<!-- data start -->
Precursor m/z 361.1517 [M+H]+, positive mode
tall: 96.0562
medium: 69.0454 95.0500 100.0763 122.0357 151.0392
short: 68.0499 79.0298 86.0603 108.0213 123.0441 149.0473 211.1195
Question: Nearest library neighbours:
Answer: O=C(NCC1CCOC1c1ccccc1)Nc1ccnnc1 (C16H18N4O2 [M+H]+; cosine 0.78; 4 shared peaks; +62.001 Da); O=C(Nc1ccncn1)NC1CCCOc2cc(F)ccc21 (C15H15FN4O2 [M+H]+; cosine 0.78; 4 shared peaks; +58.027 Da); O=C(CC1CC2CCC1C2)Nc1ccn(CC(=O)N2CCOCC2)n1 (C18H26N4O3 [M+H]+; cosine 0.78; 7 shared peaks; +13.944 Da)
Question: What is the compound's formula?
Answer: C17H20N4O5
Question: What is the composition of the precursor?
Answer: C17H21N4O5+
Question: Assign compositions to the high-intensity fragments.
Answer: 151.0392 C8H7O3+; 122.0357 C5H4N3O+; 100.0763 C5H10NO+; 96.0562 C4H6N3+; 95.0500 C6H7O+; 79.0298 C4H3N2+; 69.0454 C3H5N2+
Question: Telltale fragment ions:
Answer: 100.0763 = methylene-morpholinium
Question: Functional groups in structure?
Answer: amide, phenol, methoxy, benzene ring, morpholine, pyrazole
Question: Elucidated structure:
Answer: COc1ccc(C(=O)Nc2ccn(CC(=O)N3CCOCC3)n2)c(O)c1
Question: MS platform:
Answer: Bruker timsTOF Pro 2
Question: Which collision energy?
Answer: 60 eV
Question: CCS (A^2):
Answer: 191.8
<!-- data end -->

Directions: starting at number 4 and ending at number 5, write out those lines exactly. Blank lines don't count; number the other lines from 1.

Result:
short: 68.0499 79.0298 86.0603 108.0213 123.0441 149.0473 211.1195
Question: Nearest library neighbours: